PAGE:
Ferris, who acted as cochair/coprimary investigator for the trial alongside Maura Gillison, MD, PhD, Ohio State University, said the trial pitted nivolumab against the investigator’s choice of cetuximab (Erbitux), methotrexate, or docetaxel in patients with platinum-refractory squamous cell carcinoma of the head and neck (SCCHN).

Eligible patients who are still enrolled in the study are now able to continue their current treatment regimen, or switch over to nivolumab. Ferris says the prospect of having a new drug available for SCCHN is exciting, especially considering the last FDA approval for the disease type came in 2006.

“It was 2006 when cetuximab was approved and that was a relatively modest advance, although it was the first targeted therapy. We have a population without any other therapeutic options and a very rapid progression,” he said.

“Anti–PD-1 agents have had promising data in melanoma and squamous non–small cell lung cancer (NSCLC). Squamous NSCLC genomically resembles HPV-negative head and neck cancer in its behavior regarding carcinogen exposure. Therefore, we felt it might respond well to anti–PD-1 agents, too. We designed the study to hopefully create something new and effective for an essentially hopeless palliative group of patients.”

The phase III data have not yet been released from the trial, though early discontinuation has generated significant excitement in the field. The trial was scheduled to run until October 2016, has generated significant excitement in the field, says Ferris, who is a primary author on the abstract submitted for presentation at the ASCO Annual Meeting.

Ferris says the study was designed reflect the idea that there are different standards of care for SCCHN throughout the world, which is why cetuximab, methotrexate, or docetaxel were chosen for the control arms.

“We still don’t have public data for what all of the standard of care selections were, but we do know that cetuximab tends to be used more in North America. Meanwhile, the other 2 agents are more likely to be used in Europe and other countries because cetuximab is not approved there,” he said.

“The benefits are really very modest with those single-agent treatments and they are toxic. There is very much a need for a new treatment. We are very interested in the toxicity profile of nivolumab, as it has proven to be well tolerated in other cancers.”

Ferris adds that the excitement generated in the field stems from the revelation of efficacy for pembrolizumab (Keytruda) at the 2015 ASCO Annual Meeting, saying the data from both pembrolizumab and nivolumab “appear to be very similar.”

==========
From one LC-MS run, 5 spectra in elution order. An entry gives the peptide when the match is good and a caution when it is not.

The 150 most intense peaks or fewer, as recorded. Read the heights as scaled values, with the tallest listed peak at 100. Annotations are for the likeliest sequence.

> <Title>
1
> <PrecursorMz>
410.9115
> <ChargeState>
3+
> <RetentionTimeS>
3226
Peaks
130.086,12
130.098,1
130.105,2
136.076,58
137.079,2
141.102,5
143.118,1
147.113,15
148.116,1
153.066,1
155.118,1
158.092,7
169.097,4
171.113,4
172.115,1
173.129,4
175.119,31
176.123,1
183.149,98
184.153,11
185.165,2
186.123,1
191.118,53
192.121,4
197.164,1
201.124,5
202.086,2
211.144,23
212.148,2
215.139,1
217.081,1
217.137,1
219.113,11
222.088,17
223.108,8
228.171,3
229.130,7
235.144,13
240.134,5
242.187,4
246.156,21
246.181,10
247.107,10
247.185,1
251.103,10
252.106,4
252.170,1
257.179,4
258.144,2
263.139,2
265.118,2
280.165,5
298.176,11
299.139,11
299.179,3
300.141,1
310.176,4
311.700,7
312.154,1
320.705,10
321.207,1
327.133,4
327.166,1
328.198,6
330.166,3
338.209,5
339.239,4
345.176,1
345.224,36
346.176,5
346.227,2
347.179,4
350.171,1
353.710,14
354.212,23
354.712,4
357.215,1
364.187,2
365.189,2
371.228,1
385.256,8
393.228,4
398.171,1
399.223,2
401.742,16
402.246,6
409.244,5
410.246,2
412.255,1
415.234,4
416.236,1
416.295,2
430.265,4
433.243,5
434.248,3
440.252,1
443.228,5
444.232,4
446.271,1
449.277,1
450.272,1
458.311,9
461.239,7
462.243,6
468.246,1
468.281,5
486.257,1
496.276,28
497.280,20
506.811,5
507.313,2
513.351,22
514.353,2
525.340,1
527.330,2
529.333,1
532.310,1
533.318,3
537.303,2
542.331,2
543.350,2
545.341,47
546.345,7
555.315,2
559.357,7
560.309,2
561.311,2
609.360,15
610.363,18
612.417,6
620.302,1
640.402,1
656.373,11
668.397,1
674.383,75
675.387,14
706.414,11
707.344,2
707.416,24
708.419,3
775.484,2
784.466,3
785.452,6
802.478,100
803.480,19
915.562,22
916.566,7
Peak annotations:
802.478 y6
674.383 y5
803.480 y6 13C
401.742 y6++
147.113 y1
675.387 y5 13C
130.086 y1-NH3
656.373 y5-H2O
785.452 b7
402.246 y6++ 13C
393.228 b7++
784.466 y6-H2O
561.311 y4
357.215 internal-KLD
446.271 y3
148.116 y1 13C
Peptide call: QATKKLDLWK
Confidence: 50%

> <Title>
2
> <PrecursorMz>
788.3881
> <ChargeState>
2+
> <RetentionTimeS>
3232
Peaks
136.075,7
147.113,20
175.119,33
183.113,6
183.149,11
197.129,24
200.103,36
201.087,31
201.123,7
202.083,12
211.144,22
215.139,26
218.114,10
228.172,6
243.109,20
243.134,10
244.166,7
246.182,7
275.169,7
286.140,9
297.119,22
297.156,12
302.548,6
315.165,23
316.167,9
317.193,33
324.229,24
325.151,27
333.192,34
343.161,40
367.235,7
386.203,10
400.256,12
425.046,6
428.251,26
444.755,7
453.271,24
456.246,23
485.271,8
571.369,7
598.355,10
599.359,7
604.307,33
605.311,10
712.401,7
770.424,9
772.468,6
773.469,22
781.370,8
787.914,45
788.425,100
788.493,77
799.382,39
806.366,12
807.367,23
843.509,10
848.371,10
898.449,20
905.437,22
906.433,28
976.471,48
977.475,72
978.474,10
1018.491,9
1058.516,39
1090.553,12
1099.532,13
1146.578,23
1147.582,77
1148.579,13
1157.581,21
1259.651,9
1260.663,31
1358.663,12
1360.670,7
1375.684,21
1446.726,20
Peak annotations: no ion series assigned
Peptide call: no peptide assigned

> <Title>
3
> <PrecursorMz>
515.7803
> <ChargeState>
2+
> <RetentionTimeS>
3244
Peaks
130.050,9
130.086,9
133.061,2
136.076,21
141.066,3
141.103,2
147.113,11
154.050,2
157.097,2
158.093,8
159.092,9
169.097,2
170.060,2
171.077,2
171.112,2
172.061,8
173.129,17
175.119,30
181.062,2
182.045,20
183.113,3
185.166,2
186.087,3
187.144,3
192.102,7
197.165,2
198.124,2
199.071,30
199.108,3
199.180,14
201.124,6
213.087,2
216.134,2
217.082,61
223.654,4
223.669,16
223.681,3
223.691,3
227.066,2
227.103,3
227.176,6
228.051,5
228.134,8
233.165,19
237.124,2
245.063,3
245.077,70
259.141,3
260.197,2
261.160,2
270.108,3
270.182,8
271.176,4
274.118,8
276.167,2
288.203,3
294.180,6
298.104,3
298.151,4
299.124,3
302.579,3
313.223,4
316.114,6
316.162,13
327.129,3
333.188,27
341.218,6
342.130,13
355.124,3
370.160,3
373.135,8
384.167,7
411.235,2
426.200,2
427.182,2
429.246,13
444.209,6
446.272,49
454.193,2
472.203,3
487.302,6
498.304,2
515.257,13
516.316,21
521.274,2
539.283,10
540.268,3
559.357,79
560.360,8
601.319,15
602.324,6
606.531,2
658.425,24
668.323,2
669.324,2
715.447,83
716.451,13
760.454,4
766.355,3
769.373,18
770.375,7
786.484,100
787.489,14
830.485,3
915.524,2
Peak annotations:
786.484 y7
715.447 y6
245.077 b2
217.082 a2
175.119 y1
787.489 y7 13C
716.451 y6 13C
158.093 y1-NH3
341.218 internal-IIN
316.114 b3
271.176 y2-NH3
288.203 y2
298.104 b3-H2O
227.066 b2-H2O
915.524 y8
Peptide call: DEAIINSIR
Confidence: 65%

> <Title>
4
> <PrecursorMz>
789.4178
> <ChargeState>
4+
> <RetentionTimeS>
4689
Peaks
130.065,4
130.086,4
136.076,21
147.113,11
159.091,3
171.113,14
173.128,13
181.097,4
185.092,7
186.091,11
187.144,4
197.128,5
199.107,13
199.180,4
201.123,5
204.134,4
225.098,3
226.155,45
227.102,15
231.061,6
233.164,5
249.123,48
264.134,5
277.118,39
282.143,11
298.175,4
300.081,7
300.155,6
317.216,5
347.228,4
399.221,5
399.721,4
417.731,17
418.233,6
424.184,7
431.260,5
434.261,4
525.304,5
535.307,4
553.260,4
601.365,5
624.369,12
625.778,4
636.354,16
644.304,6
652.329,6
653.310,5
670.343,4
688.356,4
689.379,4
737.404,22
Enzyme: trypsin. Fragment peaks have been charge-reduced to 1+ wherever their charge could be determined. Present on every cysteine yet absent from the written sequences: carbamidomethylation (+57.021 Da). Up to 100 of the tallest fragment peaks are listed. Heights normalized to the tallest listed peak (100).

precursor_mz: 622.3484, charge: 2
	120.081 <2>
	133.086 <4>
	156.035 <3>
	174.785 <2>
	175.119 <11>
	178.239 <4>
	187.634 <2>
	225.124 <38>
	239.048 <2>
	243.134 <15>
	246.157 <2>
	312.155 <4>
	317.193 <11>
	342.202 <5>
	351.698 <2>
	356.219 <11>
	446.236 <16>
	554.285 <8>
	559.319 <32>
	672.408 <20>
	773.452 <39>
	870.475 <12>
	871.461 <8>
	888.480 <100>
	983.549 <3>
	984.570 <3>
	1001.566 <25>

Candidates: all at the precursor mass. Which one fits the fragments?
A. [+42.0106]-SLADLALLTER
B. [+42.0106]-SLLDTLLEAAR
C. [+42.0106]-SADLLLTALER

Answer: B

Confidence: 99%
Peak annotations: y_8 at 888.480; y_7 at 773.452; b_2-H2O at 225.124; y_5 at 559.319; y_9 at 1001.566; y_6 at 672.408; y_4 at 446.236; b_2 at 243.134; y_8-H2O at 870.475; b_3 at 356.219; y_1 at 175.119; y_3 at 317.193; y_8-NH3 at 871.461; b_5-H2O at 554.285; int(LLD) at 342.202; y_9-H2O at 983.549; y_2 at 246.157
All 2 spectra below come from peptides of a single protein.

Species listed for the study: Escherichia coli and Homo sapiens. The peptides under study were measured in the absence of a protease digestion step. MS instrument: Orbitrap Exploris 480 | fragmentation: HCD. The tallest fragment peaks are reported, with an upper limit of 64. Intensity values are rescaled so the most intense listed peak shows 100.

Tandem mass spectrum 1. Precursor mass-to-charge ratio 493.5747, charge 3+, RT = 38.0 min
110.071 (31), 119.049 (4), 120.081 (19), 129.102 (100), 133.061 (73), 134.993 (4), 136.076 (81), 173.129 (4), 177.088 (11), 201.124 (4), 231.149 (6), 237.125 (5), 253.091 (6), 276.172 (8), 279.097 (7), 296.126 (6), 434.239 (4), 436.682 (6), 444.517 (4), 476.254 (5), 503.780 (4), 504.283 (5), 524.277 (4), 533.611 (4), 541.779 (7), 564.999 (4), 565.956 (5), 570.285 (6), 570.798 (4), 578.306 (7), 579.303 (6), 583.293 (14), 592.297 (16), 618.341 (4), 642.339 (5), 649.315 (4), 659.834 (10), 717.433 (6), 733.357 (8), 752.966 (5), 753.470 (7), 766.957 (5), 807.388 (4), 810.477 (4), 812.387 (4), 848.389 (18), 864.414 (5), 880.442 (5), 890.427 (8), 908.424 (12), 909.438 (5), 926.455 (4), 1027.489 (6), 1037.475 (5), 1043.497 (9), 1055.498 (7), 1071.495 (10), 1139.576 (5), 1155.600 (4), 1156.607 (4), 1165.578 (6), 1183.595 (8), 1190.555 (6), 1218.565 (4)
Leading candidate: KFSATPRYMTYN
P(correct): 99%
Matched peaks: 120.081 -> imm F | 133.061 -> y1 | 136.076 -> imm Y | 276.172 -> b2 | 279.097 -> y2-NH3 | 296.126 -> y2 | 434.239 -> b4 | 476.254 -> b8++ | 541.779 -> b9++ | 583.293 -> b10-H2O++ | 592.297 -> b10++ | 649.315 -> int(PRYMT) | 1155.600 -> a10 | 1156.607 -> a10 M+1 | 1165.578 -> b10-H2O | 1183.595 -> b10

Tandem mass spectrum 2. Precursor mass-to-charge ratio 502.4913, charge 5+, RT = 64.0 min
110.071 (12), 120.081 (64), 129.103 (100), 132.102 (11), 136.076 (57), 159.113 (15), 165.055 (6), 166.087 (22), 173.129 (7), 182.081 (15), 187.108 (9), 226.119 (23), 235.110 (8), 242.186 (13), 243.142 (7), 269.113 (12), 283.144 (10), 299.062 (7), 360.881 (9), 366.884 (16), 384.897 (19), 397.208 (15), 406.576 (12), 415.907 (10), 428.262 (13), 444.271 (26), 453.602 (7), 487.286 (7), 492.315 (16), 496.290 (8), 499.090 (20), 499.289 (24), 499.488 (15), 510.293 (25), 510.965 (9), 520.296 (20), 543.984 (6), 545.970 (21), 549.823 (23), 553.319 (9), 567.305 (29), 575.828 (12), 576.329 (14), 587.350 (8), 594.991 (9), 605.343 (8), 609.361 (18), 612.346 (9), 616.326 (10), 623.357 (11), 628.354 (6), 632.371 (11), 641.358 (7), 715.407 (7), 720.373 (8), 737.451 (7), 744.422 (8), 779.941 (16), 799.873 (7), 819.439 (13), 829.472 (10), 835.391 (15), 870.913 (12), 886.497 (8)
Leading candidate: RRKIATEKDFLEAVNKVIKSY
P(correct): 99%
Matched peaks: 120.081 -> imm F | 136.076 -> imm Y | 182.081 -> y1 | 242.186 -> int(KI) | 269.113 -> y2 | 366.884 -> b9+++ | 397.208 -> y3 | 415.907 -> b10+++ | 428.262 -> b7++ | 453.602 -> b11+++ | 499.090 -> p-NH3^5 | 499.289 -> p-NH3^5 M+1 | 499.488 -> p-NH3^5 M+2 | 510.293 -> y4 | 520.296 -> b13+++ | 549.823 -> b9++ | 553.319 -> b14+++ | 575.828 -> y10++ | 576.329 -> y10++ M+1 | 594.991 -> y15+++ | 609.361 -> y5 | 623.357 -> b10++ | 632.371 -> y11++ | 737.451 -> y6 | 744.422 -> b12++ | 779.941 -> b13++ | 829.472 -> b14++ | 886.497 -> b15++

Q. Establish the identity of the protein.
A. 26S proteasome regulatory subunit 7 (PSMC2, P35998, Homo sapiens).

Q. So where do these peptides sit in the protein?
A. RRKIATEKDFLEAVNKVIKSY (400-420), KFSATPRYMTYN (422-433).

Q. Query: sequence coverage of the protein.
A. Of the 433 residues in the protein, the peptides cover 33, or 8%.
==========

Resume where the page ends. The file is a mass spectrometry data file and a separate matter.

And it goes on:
“There was a suspicion that nivolumab would be promising in head and neck cancer, as well. There is a great deal of buzz from medical oncology leaders all over the country regarding this. People have really been waiting with bated breath for something for our patients. This is a real win for the community and for a population of patients with a devastating disease in a very important area of the body,” he said.

“This disease can disrupt speaking, drinking, swallowing, and has catastrophic consequences. I expect enthusiasm and support from the community regarding this.”

*This news story was resourced by the Oral Cancer Foundation, and vetted for appropriateness and accuracy.

February, 2016|Oral Cancer News|

Expanded age indication cleared for Gardasil 9 in males

Source: www.FormularyJournal.ModernMedicine.com
Author: Erin Bastick
 

FDA approved an expanded age indication for Human Papillomavirus 9-valent Vaccine, Recombinant (Gardasil 9, Merck) in males.

Seven HPV types in Gardasil 9 (HPV 16, 18, 31, 33, 45, 52, and 58) cause approximately 90% to 95% of HPV-related anal cancers, 90% of cervical cancers, and 80% of high-grade cervical lesions worldwide.These 7 types also cause the majority of HPV-related vulvar and vaginal cancers. Gardasil 9 includes the greatest number of HPV (Human Papillomavirus) types of any available HPV vaccine.

Gardasil 9 was previously approved for use in girls and young women aged 9 to 26 years for the prevention of cervical, vulvar, vaginal, and anal cancers caused by HPV 16, 18, 31, 33, 45, 52, and 58, precancerous or dysplastic lesions caused by HPV 6, 11, 16, 18, 31, 22, 45, 52, and 58, and genital warts caused by HPV types 6 and 11. As for use in male patients, the vaccine was previously approved for use in boys aged 9 to 15 years for the prevention of anal cancer caused by HPV types 16, 18, 31, 33, 45, 52, and 58, precancerous or dysplastic lesions caused by HPV types 6, 11, 16, 18, 31, 33, 45, 52, and 58.